But what about all the colleges and conservatories?

Henry Kandel pointed out rightly that it is possible to identify terrible artists and scholars at 18 and 19 in the same way we can identify terrible engineers. But for the most part we don’t do it. Certainly not on the same scale as engineering departments do. For the arts, the pressure to leave the field usually comes after the bachelor’s degree. It would be ridiculous not to talk about university revenue streams at this point. If you want to keep the tuition revenue, there’s an economic motive to graduating as many paying students as you can, and letting students pay you their money, get their degree, and face reality only afterward.

That leaves us with a f*&^ing difficult question about how we should set up our academic institutions. On the one hand, we shouldn’t promise students the impossible, take their money, and leave them twisting. On the other, China’s potential future approach, destroying majors that don’t pay well, doesn’t live up to the kind of free inquiry and pursuit of knowledge that we want from our universities. It doesn’t live up to the freedom and exploration we want for our students.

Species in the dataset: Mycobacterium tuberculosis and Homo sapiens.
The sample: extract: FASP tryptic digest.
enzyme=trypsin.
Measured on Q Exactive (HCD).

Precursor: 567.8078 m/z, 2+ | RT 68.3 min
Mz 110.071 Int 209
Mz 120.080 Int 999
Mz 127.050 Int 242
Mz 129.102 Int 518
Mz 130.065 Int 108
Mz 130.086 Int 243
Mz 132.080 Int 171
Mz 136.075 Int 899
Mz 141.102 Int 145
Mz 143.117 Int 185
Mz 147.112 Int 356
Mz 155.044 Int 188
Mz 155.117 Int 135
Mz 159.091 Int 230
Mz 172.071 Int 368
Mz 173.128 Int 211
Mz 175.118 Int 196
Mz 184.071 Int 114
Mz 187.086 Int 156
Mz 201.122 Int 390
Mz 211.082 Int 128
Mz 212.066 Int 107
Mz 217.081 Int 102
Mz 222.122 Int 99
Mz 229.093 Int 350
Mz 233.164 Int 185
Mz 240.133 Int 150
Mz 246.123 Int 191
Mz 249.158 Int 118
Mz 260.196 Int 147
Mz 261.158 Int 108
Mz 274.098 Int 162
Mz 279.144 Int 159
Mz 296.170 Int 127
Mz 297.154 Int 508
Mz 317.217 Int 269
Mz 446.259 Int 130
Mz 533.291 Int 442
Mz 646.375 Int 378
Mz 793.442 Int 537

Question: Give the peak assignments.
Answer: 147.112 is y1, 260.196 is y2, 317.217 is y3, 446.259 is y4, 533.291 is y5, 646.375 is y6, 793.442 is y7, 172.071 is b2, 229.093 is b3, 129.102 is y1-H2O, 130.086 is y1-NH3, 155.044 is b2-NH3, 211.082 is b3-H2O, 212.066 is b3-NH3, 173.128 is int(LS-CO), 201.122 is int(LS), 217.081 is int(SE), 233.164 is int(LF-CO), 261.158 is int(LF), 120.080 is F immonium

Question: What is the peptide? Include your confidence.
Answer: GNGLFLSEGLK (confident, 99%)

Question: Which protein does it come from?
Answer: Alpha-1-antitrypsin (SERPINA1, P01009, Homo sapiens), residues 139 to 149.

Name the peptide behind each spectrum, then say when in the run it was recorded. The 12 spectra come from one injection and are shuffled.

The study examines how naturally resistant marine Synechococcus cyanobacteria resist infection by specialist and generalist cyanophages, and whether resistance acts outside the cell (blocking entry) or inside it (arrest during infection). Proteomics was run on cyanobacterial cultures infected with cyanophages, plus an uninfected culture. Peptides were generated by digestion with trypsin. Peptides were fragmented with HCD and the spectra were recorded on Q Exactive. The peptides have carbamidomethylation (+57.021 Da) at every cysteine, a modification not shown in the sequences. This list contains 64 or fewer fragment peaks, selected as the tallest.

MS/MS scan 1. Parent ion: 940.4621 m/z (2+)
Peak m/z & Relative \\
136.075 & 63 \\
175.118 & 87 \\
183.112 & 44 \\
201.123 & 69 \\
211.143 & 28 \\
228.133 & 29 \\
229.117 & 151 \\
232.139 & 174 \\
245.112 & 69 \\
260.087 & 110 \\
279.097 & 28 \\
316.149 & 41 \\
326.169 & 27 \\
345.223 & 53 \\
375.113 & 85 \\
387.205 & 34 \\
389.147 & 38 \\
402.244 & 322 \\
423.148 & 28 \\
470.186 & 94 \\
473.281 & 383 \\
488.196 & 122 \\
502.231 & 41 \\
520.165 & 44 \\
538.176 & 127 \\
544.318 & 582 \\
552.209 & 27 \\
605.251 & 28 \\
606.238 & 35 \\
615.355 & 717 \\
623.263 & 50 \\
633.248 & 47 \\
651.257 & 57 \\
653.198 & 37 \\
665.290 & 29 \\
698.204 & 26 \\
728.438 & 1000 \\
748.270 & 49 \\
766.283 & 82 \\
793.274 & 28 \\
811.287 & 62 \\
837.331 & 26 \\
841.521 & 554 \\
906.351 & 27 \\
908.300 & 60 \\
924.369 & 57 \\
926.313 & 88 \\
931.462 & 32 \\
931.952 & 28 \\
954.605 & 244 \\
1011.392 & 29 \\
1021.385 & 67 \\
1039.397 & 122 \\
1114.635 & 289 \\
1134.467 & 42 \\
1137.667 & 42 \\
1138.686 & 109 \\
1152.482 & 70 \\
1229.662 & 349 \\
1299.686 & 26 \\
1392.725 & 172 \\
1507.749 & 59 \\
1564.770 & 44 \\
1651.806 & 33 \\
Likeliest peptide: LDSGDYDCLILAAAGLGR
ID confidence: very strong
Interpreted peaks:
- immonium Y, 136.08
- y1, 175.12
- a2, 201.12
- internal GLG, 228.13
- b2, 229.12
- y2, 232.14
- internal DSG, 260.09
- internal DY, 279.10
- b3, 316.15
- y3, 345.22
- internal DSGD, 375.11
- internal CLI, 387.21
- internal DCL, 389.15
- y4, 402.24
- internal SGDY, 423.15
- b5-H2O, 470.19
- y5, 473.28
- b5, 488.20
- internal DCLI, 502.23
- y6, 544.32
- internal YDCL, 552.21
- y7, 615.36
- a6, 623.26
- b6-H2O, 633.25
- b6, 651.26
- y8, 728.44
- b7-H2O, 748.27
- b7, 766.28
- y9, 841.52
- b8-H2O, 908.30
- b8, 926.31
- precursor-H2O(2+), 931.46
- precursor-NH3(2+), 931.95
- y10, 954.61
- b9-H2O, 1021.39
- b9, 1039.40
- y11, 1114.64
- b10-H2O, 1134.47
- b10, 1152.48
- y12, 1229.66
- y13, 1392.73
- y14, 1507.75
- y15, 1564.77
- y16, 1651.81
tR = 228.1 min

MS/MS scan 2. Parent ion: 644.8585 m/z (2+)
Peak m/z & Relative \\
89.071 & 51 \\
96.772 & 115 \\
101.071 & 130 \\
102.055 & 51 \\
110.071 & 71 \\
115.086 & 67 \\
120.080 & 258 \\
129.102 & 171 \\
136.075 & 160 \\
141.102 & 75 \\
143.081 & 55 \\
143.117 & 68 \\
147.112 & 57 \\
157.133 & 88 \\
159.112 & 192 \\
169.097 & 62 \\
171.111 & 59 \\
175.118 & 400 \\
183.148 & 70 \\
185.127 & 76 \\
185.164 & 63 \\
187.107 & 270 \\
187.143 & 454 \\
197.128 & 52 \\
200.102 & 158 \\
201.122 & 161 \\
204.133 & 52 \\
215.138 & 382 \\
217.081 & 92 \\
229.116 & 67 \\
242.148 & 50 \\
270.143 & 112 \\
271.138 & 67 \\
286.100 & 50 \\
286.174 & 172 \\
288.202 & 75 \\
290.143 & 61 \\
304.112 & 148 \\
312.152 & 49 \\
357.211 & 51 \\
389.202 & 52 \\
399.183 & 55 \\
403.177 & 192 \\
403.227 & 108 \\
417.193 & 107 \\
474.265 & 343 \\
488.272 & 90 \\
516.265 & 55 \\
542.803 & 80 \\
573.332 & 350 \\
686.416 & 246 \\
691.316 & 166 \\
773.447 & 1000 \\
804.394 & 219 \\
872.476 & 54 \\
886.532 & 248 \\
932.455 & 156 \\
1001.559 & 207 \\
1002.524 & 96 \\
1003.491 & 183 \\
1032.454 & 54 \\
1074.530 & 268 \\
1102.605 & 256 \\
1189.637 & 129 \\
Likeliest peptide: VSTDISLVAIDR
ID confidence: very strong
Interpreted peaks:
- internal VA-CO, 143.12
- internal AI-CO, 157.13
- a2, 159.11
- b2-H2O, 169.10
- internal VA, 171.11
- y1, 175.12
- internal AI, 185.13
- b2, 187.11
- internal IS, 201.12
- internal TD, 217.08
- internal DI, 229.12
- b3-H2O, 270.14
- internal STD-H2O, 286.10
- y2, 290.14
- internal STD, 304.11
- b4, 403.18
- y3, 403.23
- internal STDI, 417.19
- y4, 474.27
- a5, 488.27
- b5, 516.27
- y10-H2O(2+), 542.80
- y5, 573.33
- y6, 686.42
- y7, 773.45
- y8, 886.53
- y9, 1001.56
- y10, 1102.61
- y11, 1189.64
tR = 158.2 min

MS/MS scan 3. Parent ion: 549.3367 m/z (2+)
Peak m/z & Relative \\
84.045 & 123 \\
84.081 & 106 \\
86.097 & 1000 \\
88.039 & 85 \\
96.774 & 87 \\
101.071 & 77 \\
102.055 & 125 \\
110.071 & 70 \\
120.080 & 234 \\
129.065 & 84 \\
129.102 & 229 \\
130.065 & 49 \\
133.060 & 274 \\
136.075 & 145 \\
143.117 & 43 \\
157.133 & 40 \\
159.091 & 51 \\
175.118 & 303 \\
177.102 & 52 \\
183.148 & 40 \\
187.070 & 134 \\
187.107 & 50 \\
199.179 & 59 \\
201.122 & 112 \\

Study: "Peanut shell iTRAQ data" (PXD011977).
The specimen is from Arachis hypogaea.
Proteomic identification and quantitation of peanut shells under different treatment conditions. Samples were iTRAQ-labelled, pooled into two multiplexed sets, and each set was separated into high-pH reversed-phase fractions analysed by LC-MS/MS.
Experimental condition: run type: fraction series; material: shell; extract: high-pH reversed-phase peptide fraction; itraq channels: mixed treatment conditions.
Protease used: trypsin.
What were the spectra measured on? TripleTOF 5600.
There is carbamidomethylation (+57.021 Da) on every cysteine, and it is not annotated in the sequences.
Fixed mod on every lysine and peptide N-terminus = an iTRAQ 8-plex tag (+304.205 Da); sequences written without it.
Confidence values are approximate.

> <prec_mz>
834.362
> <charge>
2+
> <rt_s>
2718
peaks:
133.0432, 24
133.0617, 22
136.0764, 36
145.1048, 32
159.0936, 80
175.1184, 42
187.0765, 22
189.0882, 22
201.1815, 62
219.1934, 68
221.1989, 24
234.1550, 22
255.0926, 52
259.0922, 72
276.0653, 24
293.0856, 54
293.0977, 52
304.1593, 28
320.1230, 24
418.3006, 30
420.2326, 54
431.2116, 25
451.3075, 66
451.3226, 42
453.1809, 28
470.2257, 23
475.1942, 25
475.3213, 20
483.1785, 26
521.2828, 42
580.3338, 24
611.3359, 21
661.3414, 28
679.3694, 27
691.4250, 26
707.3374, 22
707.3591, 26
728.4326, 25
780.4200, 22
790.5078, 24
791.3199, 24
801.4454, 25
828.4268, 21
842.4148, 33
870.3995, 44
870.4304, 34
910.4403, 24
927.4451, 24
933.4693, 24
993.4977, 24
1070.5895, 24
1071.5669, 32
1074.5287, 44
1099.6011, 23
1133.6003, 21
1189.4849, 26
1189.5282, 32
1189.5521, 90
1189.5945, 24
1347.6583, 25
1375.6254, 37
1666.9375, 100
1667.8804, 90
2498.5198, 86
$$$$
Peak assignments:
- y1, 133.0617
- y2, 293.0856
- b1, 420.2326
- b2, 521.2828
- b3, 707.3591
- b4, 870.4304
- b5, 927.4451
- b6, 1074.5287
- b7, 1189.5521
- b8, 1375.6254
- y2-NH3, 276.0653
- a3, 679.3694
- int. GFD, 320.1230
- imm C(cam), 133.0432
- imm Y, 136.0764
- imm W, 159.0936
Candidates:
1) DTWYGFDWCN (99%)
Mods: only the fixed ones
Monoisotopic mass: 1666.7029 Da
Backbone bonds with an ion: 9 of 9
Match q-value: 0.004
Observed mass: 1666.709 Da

In kindergarten we tell students that they can be anything they want. In graduate school in the arts we ask them seriously if they wouldn’t rather be out making money somewhere. What’s the right age to switch from one message to the other? I can’t begin to answer that, but I for one would be much more comfortable saying ’22’ if it weren’t for that whole crippling-student-debt issue.

But the pursuit of knowledge and education should be about more than the pursuit of a job, shouldn’t it?

Join the Conversation